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Feeling guilty like usual and frustrated with her.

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Overwhelm, you have no obligation to be your mother's hands-on caregiver - advise your parents that you are leaving on a specific date and do it. As long as you wait around, the power is in her hands and not yours. Not good. There are all kinds of arrangements that can be made for care and the sooner they are investigated and chosen, the better for all. Living will is about end of life decisions - going into assisted living, etc., is a whole different issue. You can say "I'll never go into a home" BUT that does not constitute an obligation for anyone else to enable that.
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I think there is a lot of emphasis placed on poa's, both financial and medical, and in large and/or dysfunctional families they are absolutely necessary. If, however, there is no poa in place there are laws in each state/province that specify who the substitute decision maker will be, generally a spouse, then child and so on. I think it is more important to actually have the conversation about end of life issues and living will directives, even if you don't formalize it. Either way your substitute decision maker needs to know how your feel about these issues so they can act accordingly. I've found some very good Q&A type forms online that I think would be helpful to get the conversation started.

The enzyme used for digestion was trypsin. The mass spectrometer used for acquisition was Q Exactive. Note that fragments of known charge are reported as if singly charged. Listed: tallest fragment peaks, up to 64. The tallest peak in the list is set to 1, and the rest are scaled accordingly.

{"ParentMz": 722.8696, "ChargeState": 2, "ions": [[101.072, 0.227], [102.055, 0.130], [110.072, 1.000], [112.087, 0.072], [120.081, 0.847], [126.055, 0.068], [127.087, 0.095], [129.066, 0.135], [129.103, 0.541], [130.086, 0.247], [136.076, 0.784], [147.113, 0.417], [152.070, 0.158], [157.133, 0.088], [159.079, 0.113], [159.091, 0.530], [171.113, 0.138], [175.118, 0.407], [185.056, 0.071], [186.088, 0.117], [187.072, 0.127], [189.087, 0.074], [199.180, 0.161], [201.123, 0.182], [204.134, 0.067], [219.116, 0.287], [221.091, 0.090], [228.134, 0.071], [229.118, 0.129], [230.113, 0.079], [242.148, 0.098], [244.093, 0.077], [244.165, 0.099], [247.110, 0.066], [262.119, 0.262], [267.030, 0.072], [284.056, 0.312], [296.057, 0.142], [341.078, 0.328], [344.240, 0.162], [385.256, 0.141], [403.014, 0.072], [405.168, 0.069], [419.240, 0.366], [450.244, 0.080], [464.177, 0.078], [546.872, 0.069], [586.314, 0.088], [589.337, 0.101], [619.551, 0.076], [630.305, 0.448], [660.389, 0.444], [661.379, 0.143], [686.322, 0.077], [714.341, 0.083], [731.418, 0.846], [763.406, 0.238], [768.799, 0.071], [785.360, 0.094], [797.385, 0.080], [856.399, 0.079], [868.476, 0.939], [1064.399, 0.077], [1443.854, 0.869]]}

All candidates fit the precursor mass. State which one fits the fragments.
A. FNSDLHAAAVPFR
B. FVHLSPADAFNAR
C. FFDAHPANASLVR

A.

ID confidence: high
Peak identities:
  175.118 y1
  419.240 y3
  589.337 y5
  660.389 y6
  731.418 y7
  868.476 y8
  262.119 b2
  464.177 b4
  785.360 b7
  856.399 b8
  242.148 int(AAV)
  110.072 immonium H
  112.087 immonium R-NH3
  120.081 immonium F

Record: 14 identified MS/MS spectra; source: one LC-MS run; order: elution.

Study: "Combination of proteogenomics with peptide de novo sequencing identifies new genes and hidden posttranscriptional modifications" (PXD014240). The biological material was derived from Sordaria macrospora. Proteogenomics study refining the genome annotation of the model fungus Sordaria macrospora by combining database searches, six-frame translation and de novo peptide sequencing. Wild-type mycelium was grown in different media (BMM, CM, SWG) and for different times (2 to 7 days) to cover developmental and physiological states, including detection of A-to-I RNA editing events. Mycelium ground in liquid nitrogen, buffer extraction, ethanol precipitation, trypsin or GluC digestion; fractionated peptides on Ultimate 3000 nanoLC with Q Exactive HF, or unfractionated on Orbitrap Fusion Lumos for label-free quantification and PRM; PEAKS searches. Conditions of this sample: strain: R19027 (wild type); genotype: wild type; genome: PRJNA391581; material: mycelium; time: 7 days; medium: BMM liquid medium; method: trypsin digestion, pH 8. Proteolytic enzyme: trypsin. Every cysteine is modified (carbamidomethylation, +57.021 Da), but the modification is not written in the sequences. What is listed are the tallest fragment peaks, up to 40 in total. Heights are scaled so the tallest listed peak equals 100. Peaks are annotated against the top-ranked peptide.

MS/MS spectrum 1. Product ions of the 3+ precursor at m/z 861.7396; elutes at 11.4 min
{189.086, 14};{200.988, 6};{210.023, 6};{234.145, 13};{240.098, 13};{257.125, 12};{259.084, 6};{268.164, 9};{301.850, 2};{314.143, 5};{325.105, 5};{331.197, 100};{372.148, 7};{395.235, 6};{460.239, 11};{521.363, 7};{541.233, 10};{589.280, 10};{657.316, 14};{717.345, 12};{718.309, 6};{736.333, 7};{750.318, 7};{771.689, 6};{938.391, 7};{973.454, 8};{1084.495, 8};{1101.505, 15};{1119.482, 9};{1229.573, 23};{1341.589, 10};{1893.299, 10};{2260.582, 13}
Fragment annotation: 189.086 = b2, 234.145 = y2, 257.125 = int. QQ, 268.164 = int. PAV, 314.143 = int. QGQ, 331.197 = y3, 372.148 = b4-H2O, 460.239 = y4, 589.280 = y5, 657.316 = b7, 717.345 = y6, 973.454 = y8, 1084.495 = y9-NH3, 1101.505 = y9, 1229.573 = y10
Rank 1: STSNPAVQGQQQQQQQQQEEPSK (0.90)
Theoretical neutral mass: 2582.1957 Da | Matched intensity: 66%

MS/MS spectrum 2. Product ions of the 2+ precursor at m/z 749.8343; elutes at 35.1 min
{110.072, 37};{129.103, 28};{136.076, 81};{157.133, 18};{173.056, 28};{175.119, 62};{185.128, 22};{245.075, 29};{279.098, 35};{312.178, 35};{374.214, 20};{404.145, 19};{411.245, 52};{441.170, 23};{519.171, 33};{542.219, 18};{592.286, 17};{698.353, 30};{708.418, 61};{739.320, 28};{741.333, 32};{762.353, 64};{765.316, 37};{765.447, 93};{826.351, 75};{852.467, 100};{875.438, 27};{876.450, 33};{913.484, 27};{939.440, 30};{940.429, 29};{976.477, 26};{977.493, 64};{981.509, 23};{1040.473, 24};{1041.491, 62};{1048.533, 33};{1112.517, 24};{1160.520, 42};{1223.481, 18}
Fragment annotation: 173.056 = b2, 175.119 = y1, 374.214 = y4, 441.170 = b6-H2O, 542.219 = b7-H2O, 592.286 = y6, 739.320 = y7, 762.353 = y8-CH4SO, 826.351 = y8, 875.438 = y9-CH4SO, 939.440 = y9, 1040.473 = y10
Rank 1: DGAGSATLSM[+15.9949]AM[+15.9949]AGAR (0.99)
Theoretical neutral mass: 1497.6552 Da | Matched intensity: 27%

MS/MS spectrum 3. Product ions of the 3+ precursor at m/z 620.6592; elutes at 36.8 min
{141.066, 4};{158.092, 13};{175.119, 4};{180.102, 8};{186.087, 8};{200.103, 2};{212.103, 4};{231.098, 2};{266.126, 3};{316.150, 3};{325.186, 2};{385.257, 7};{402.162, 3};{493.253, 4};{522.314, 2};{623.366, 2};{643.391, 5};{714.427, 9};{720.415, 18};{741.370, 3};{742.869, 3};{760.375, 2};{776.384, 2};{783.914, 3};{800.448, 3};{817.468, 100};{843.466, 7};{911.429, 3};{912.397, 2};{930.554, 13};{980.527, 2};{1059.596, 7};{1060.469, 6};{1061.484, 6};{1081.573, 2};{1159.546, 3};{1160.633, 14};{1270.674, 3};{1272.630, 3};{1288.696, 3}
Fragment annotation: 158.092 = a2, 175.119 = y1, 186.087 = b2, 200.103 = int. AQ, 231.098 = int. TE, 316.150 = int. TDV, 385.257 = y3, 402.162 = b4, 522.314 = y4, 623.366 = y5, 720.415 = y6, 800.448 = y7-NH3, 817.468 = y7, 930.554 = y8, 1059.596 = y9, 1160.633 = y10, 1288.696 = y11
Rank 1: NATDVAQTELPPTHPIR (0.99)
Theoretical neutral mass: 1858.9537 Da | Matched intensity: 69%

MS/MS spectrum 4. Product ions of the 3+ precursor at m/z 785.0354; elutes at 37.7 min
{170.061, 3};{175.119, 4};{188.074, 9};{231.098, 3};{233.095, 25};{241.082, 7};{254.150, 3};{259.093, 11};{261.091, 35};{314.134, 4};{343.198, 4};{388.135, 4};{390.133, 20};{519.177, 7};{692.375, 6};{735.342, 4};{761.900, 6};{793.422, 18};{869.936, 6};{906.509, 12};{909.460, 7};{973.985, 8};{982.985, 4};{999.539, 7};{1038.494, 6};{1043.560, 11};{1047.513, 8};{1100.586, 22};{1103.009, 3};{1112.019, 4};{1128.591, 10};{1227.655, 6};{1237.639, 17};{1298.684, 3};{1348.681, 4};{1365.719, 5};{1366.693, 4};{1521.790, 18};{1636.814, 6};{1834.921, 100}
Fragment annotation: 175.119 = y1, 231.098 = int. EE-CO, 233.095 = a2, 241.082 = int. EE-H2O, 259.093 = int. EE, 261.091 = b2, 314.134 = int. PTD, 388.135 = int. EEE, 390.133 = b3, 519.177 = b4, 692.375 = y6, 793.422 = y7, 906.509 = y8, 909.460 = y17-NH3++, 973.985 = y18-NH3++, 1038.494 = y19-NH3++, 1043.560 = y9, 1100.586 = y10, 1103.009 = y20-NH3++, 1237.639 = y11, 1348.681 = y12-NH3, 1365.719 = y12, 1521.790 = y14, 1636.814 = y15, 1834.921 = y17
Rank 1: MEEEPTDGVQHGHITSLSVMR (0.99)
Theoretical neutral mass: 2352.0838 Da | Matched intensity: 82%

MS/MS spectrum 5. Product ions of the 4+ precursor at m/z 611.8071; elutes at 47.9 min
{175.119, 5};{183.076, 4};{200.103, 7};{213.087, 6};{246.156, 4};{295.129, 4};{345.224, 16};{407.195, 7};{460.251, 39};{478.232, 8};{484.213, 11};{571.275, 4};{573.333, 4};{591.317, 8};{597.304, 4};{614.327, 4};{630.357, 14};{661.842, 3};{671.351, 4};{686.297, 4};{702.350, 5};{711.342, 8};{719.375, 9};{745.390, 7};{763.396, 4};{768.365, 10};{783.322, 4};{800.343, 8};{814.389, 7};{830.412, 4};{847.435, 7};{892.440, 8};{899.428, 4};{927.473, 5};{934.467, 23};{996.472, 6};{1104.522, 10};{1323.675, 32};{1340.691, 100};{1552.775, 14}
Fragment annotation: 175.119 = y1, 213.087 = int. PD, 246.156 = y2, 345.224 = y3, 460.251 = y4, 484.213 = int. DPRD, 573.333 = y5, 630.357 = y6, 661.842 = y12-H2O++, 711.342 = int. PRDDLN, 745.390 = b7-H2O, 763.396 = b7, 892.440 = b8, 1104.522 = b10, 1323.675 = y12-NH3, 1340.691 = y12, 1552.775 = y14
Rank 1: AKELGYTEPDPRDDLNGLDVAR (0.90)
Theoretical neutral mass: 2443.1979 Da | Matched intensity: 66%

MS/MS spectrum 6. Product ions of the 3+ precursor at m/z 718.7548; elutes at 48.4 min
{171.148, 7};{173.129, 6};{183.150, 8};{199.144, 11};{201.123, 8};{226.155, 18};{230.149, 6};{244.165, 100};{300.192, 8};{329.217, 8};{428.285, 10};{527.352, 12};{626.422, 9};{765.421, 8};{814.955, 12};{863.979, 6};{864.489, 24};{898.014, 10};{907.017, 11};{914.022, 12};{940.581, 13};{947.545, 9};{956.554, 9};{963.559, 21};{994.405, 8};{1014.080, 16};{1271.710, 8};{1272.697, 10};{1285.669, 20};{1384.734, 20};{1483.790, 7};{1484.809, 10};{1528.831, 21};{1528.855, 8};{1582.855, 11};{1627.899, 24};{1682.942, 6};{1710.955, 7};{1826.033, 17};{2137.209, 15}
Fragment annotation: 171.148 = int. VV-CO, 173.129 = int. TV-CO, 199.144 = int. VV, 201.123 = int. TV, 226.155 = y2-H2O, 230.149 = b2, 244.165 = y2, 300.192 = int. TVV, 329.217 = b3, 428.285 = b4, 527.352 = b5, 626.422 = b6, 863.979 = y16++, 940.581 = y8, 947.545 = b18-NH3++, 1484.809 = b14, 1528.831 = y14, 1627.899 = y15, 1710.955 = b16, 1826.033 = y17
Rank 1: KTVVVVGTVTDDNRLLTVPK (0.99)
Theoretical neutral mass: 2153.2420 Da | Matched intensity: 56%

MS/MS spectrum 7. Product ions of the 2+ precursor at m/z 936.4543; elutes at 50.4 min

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It is not wrong. Your mother (and everyone) needs to have advanced directives/living will completed no matter what their age. Anything could happen in an instant, a stroke, a heart attack, a car accident-anything, life can change in an instant and you may not be able to communicate. No one will know what kind of care you would want in the event you are unable to communicate. Having it in writing is the only way your opinions, thoughts, beliefs and values about your care will be honored. I find sometimes people don't want to think about these types of issues, but I look at them not as 'in case I'm going to die' but as a 'life plan'. Sometimes people just don't understand some of the terms. Taking the form to the next doctor appointment is a good idea, jot down any questions she may have so she can ask the doc while she is there. You can contact your local area agency on aging or even call the social worker at the local hospital and ask if they can assist in the completion of the forms. There are so many things to consider, after all-having a life plan is important. living will is a plan about how you will live your life after an illness or accident. There is nothing to be afraid of. Your living will should be a reflection of your beliefs and thoughts about certain medical care and treatments. If it's not in writing, someone may make a decision you don't/won't agree with but because it's not written, it's too bad. I stress the importance of planning ahead and everyone despite their age needs to plan ahead. I hope this helps with your conversation with your mom.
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My mom and I went through this. She said she wanted to do it but procrastinated. Every time I asked her, she got angry, but would then say in -between she wanted to get it done. One of the times she pondered wanting to get it done, I whipped out the forms and said, well it's right here - don't talk about it, just do it. And she signed it. Sometimes, it's about the timing. After a LOT of times where she wouldn't, I just caught her in right mood.